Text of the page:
Shall I go with a snappy one word title do think? Or maybe a song title even? I’m not going to try and channel what Dmitri does so well, so I’ll go down a different line.
I thought I’d open up with a preview of the second Test in Grenada, with some observations about the first Test as well, and see what you think. Firstly, I know that England got a huge amount of stick for failing to bowl the West Indies out in the first Test, but on balance I think I’d give the credit to the West Indies themselves for surviving. It certainly wasn’t a normal day five pitch that had deteriorated, it simply became even slower. On a number of occasions in recent years, England have pulled off minor miracles in drawing matches they had no right to – and I presume that opposition supporters reacted in the same manner about their team failing to get over the line. Sometimes it just happens.
Now that draw does raise a fair few questions about the second Test. The pitch is forecast to be even slower and lower, potentially leading to even more attritional cricket than we have seen so far. And if that is the case, losing the toss and fielding first with only three days rest could prove challenging for the England attack – if the West Indies bat well. England sent down 130 overs in the second innings in Antigua, it’s a big ask for them to do so again. And that raises the question about Broad’s pace. There seems little doubt he is down on where he has been, and it was striking to see him deliver 79mph bouncers (quite effectively to be fair) in both innings.
That this series has become a must win for various members of the ECB hierarchy has removed any question of the bowlers being managed as much as they possibly could have been in other circumstances. With such a fearful schedule over the next year the prospect of one or other of the key men breaking down looms large.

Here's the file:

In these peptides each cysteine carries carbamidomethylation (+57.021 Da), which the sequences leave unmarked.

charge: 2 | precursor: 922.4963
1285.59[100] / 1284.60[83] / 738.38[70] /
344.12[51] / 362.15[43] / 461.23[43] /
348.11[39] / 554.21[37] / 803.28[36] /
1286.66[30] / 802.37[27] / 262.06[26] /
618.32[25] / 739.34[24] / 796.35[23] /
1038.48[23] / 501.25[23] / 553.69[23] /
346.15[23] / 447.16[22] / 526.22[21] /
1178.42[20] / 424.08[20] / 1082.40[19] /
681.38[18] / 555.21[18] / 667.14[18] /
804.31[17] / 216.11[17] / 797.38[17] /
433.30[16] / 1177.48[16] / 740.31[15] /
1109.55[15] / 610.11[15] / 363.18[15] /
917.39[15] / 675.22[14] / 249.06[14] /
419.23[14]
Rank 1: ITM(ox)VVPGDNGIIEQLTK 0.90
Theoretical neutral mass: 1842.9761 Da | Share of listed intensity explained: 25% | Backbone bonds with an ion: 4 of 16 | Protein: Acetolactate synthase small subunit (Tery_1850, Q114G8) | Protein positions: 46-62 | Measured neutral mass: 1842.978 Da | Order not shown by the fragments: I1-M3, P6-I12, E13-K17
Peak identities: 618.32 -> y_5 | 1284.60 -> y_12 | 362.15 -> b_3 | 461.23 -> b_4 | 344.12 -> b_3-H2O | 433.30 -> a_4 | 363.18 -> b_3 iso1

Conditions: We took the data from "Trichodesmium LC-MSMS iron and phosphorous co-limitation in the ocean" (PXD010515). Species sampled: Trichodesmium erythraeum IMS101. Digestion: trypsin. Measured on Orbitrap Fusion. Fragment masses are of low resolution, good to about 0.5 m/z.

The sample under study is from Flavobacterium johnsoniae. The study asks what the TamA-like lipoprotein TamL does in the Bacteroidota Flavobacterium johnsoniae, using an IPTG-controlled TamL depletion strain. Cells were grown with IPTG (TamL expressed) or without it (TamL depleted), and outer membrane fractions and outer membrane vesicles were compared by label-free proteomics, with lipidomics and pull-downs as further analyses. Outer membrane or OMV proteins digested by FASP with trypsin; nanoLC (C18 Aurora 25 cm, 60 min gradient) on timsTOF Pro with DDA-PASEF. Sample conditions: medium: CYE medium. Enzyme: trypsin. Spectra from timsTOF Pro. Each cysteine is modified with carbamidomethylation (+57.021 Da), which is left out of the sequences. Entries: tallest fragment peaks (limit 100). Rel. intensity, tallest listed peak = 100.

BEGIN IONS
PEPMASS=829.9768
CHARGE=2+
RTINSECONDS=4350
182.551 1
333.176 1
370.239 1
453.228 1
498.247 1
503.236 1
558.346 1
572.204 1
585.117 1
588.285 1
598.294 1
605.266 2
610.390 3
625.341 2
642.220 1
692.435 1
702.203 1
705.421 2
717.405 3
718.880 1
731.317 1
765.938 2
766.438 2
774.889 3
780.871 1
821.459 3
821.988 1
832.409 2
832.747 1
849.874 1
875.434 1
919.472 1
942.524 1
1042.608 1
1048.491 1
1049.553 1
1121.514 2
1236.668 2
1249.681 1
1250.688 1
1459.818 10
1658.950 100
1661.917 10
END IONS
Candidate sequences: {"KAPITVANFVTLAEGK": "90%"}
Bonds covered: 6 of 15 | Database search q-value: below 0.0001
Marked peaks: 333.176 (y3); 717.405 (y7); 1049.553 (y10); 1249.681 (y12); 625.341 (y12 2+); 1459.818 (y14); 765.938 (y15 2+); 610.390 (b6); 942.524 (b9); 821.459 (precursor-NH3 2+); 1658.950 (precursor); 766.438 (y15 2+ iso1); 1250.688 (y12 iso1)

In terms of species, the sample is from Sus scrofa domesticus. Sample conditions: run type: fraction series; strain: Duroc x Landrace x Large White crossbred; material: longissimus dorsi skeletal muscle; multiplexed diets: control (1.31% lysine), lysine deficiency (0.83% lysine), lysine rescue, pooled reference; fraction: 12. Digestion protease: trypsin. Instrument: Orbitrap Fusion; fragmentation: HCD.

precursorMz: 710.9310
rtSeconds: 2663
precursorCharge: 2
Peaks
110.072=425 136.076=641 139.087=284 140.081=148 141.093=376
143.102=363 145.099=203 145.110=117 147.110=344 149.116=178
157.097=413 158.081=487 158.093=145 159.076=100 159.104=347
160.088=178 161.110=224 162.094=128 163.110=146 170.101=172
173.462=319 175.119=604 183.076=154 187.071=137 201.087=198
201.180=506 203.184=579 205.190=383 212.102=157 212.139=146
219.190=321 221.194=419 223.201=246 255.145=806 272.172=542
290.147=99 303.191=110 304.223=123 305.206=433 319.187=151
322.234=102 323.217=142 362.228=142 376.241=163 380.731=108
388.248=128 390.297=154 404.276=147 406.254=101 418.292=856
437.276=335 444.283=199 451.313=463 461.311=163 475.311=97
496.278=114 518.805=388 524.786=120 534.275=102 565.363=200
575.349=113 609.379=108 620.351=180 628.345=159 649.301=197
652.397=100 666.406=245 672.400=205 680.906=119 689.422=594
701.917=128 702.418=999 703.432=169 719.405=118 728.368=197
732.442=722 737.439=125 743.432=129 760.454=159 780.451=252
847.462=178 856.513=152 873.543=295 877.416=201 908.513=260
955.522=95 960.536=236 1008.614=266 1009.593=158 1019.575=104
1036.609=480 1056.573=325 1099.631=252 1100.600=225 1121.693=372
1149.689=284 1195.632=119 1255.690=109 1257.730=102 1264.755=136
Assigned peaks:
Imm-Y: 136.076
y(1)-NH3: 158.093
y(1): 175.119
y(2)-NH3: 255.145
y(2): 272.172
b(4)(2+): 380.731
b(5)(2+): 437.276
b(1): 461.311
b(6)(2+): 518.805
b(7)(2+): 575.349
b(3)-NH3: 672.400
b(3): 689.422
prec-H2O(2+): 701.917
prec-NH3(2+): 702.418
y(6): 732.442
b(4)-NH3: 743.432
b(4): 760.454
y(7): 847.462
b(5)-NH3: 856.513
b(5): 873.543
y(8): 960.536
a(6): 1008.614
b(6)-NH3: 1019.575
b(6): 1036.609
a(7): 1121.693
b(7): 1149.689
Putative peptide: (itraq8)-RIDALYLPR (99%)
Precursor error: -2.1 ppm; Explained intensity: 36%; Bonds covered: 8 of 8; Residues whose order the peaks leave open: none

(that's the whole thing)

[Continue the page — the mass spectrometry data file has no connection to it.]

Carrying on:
And what of the spinner? There is always a danger of viewing the man left out to be the answer to all problems faced, and Tredwell didn’t provide the hoped for threat on the fifth day, that his advocates claimed Rashid would have done. But he did bowl pretty well in the first innings, and could be argued to merit retention. Bringing Moeen in, on the back of ten overs in a county match is also something of a risk. And what is Rashid for? It’s a little hard to see at present any circumstances where he will play, and that’s troubling. Leg spinners do go for runs with a single exception, but good ones also take wickets. No one worries about the fact that Dale Steyn doesn’t have a great economy rate. One wonders whether England would have selected Stuart MacGill.
Then there’s the captain. Even his staunchest defenders would concede that Cook the batsman is of much greater value than Cook the captain, and it’s there that the biggest concerns lie. To me, his technique looks little changed from last year. His stance has opened a little bit, but the head position still seems too far over and if so that would create the kind of problems with the full ball that we saw in the first Test. Possibly under pressure he reverted, but I will be watching closely in this match to see if the same problems are present.
One final cricketing thought. Colin Graves made it very clear England were expected to win this series. But is just a win enough? Did he expect it to be 3-0? It’s an open question. But make no mistake, failure to win this one, with Bridgetown to come, and the alarm bells will be ringing.